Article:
The Twenty-third Psalm

by Sandy Kirby Quandt

As Hurricane Florence barrels toward the east coast of the United States, my thoughts and prayers are with all those in its paths. I pray the LORD will spare you and your families the devastation and pain I know can come from disastrous storms like this.

I pray God will fill you with his peace and presence and comfort you as only he can.

And for those not in this storm’s path, I pray for you also.

Why?

Because the storms we face in life are not limited to those of nature.

 

The Twenty-third Psalm has been on my mind quite a lot over the past few months. The more I study the words David penned all those many centuries ago, the more I appreciate his words, and find renewed comfort in them.

In my study I’ve discovered several important things to note in the Twenty-third Psalm. Perhaps you understood these points years ago, or like me, maybe they are points to an oft-quoted passage in the Bible we need reminded of.

Because God is our shepherd, we have everything we need. We don’t lack anything, even when we may feel otherwise. When our world is anything but peaceful, our Shepherd pulls us aside where the waters are calm. Away from the noise and strife of the world, to a place of rest in him.

When we walk in the midst of dark troubling paths, even to the valley of death, we don’t need to be afraid, because Jesus is walking that path right alongside us. He is guarding us. Guiding us. Staying close because he loves us, and nothing reaches us he didn’t plan or permit.

 

The rod of his power and strength are ready to protect us from the things that could harm us. His shepherd’s crook pulls us back to him when we go off on our own wayward path like the not-so-bright sheep we truly are.

The banquet set before us is just for us. Our enemies are left outside; staring in. They aren’t invited as we enjoy the goodness, mercy, and unfailing kindness of our Shepherd.

When our time here on earth ends, Jesus, our Good Shepherd, will take us to his home where we’ll live with him forever in the mansion he prepared for us. The mansion will be glorious, yes, but the most wonderful thing will be the fact we will be in the presence of God forever.

Do you have any addition thoughts on what the Twenty-third Psalm means to you? I’d love to hear them.

Leave a comment below to share your thoughts on the subject. If you think others would appreciate reading this, please share it through the social media buttons.

The Lord is my shepherd; I have everything I need. He lets me rest in fields of green grass and leads me to quiet pools of fresh water. He gives me new strength. He guides me in the right paths, as he has promised. Even if I go through the deepest darkness, I will not be afraid, Lord, for you are with me. Your shepherd’s rod and staff protect me.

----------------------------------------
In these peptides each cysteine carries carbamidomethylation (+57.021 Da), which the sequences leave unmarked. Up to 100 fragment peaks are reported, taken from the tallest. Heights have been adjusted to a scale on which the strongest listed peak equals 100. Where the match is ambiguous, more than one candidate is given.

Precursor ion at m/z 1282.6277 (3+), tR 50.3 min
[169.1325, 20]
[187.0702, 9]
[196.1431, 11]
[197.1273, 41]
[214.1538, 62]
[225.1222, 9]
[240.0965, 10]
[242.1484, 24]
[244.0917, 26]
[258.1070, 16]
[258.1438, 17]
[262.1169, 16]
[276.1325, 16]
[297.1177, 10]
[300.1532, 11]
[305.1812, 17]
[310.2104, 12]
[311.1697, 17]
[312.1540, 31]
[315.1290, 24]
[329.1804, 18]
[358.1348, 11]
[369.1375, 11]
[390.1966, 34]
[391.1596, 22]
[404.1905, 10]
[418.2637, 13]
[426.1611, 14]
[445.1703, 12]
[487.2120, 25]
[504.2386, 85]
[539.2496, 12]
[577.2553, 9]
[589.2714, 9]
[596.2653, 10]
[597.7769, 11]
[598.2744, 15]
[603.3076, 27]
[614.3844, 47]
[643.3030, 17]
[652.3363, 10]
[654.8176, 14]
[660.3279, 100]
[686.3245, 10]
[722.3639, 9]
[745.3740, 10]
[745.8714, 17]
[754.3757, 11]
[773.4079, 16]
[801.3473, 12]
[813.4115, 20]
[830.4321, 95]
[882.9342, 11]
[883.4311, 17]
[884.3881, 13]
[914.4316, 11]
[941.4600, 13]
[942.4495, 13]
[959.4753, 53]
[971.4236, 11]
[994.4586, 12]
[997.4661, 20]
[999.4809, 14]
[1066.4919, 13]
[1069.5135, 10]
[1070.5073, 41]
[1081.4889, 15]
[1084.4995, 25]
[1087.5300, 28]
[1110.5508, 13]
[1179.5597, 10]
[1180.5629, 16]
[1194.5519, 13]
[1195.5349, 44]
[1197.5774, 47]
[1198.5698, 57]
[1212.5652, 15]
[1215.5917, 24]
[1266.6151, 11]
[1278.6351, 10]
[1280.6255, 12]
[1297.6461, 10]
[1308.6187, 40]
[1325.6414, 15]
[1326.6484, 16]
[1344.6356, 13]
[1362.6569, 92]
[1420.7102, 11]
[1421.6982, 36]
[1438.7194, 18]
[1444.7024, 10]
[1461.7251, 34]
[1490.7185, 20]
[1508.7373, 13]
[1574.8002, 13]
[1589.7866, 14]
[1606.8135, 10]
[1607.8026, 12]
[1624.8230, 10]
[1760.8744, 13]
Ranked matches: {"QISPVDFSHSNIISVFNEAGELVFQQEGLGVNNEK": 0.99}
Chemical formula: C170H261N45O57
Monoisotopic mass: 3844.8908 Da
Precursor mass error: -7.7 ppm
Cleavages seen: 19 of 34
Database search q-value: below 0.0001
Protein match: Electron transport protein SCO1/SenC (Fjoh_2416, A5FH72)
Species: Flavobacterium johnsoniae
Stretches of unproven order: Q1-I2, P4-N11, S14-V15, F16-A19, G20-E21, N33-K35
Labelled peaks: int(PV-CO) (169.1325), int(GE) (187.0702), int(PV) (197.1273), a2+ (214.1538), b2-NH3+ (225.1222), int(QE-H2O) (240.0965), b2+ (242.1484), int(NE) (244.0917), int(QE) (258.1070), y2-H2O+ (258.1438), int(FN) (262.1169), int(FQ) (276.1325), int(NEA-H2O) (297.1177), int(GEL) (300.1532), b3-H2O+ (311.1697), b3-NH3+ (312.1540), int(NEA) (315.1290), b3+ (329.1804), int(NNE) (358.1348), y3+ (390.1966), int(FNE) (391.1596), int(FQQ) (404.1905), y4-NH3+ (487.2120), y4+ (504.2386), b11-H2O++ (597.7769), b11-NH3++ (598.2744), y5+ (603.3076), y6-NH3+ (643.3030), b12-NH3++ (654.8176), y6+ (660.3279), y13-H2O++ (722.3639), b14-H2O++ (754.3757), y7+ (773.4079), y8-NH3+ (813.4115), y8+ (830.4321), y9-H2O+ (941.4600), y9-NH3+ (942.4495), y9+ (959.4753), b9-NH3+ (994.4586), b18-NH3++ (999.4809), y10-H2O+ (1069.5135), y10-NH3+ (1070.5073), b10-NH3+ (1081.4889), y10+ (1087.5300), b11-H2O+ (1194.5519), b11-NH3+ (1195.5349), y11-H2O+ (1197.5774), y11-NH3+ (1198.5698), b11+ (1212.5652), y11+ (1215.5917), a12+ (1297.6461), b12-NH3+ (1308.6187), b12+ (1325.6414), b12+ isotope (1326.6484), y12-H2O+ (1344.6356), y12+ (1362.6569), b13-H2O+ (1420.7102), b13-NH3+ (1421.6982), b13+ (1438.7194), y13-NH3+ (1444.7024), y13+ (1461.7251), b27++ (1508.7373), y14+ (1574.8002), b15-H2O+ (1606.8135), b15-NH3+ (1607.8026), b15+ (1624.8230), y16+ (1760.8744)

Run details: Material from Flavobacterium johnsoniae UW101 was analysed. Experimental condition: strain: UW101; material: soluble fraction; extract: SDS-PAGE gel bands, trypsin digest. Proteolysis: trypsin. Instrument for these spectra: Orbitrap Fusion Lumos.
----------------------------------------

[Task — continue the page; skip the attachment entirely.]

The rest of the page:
You prepare a banquet for me, where all my enemies can see me; you welcome me as an honored guestand fill my cup to the brim.I know that your goodness and love will be with me all my life;and your house will be my home as long as I live. Psalm 23 (GNT)

I wish you well.

Sandy

Please enter your email address on the form located on the right sidebar to sign up to receive posts every Sunday, Tuesday and Thursday. Thanks!

[bctt tweet=”The Twenty-third Psalm has been on my mind quite a lot over the past few months. The more I study it, the more I find renewed comfort in its words. ” username=”SandyKQuandt”]

Jesus Is Our Shepherd

by Sandy Kirby Quandt

Like many folks when I was young, I memorized Psalm 23; the oft quoted psalm written by the Shepherd-King, David, that we use to compare to Jesus our Good Shepherd. I knew the words by heart, but didn’t fully understand their meaning until I recently began reading Chuck Swindoll’s Living the Psalms. Encouragement for the Daily Grind.

As with many Old Testament words and images, I find our modern understanding of them doesn’t always translate the true intent of Old Testament words clearly without a further explanation.

In his chapter on the psalm which Chuck Swindoll titled, “The Woeful Song of Frightened Sheep” he says:

  • Sheep lack a sense of direction. They get lost easily, even in the familiar environment of their own territory.
  • Sheep are virtually defenseless, awkward, weak, and ignorant.
  • Sheep are by nature unclean.
  • Sheep cannot find food or water. If left to themselves, sheep will eat poisonous weeds and die.
  • The sheep’s wool belongs to the shepherd, not the sheep.